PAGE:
Feb 19 / Victor Arduin

Energy Weekly Report - 2024 02 19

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"The question that remains is whether these stocks will be sufficient to meet demand in the country over the coming months, a period when gasoline consumption increases substantially."

What can we expect from gasoline consumption in the coming months?

  • In recent weeks, gasoline production in the United States has been hampered by unscheduled maintenance at one of the country's largest refineries. As a result, the country's stocks fell by 3.7 million barrels last week.
  • The winter months, when mobility is reduced in the country, are usually a time for stockpiling, but production has been hampered, which could have an impact, especially if demand for gasoline is higher than expected in the upcoming Driving Season.
  • There are several reasons to believe in an increase in gasoline consumption. We are in a year of interest rate cuts in the world's largest economy, and the country's labor market remains resilient. This should theoretically favor gasoline consumption.


While oil prices are caught between geopolitical tensions in the Middle East, with the potential to jeopardize global supply, and the late start of interest rate cuts in the US, thus weakening demand for oil, a curious scenario is shaping up for refined products, especially gasoline.

In the last month, refining activity in the United States has been significantly affected by low temperatures, reducing vehicle mobility and, consequently, gasoline consumption. Currently, the country has stocks of 247 million barrels of gasoline, an amount higher than that seen in 2023 and 2022.

The question that remains is whether these stocks will be sufficient to meet demand in the country over the coming months, a period when gasoline consumption increases substantially.

Image 1: USA - Gasoline Production and Stocks (Millions of BBL)

          Source: EIA

Image 2:  USA - Gasoline Supply Days (stocks/demand)

             Source: EIA

March is a turning point for gasoline consumption in the United States

February is usually a month of lower demand for oil in the United States; however, gasoline prices have reacted due to an unscheduled shutdown at BP's refinery in Whiting, Indiana, at the beginning of the month. As one of the largest refineries in the country, and the largest in the Midwest, this facility is capable of producing 435,000 barrels per day, a fairly significant volume. Although the country's ample stocks are helping to limit the impact of a major refinery shutdown, this would be the time to build up reserves to meet demand during the summer months, known as the Driving Season.

In this sense, the market seems to have adopted a more bullish stance towards the commodity. In January, the RBOB, the benchmark contract for gasoline, closed at US$2.18/gal (up 3.84% in the month), and everything indicates that February should close with a new rise. In fact, February and March are periods that generally strengthen the backwardation of gasoline, where the prices of futures contracts for immediate delivery are higher than the prices of contracts for future delivery. From this perspective, when compared to the trajectory of recent years, the scenario doesn't look very promising, but we need to consider some important variables for 2024.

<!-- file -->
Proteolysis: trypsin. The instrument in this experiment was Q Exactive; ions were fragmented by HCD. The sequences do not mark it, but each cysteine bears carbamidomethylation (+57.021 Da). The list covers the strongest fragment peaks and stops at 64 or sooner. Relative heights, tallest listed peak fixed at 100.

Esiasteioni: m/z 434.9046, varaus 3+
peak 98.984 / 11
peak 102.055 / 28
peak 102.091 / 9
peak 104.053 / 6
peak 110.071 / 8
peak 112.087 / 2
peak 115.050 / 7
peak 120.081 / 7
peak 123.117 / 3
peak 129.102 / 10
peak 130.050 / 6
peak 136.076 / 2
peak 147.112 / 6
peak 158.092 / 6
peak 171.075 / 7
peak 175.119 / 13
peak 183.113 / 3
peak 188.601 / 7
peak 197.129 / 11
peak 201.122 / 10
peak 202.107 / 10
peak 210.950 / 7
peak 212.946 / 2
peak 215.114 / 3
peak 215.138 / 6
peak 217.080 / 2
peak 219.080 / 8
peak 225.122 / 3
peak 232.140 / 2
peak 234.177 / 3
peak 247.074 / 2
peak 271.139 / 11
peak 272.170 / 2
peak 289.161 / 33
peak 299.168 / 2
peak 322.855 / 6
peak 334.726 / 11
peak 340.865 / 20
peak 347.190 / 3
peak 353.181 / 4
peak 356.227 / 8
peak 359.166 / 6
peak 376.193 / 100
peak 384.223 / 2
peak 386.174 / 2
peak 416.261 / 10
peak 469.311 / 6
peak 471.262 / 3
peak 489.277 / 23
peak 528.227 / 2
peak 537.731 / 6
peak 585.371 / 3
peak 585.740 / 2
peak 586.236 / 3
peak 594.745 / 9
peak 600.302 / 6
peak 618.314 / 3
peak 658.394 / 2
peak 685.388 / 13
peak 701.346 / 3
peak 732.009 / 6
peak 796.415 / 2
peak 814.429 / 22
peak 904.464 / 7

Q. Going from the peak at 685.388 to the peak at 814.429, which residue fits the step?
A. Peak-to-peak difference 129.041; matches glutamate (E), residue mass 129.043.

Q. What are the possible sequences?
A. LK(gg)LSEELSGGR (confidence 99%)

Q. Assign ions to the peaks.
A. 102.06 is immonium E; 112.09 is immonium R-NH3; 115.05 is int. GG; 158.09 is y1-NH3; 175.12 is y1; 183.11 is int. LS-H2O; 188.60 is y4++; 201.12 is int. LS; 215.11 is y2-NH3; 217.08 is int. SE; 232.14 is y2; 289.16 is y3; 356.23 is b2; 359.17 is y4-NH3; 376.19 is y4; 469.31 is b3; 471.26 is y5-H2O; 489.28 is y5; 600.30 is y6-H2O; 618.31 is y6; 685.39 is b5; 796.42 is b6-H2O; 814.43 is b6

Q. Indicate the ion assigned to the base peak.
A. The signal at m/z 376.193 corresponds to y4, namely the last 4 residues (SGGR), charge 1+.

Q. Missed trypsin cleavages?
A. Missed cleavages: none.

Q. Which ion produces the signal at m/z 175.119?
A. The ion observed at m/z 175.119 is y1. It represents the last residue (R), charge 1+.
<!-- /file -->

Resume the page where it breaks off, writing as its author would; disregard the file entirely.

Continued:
Image 3: RBOB Month 1 Vs. Month 6 (US$/gallon)

Less restrictive monetary environment should help US consumption

Source: Refinitiv

The big expectation in the economic scenario for 2024 is a possible interest rate cut by the Fed, the US central bank. This move should boost demand and weaken the dollar, which is especially relevant considering that most of the world's commodities are traded in dollars. This also applies to assets in the energy complex. The country's labor market remains resilient, with the non-agricultural payroll registering an increase of 353,000 jobs. With more people working, fuel consumption increases. In addition, the current conflict in the Middle East could potentially jeopardize supplies in Europe, which could raise the price of oil, the main input in gasoline production.

For the time being, the scenario shows no signs of a less well-supplied market. Unlike in previous years, stocks are still high and demand has been affected by the low temperatures. Even so, it will be important to see if there is a reversal of this scenario in March, which may surprise the market due to the good performance of the American economy and the upside risks for oil. For the time being, these risks are being outweighed by a slightly later-than-expected interest rate cut in the United States, but increased demand in the coming weeks could change this sentiment.

Image 4: RBOB Crack Spread (USD/BBL)

Source: Refinitiv

In Summary

Gasoline is one of the most important refined products in the energy complex and is vital to the economy as it serves as fuel for vehicles. At the moment, lower refining activity in the country is reducing the country's gasoline production.

For the time being, the current amount of 247 million barrels of gasoline, which is higher than that observed for the same period in previous years, has reassured the market, but this panorama could change in the coming weeks.
This year, unlike the last two years, will be less restrictive monetarily, which should make energy commodities cheaper and boost economic activity.

In addition, there are considerable risks of a rise in oil prices due to the unfolding conflict in the Middle East. Since this is the main input in the production of gasoline, it could be a trigger for the appreciation of oil-based products.

Weekly Report — Energy

Written by Victor Arduin
Reviewed by Natalia Gandolphi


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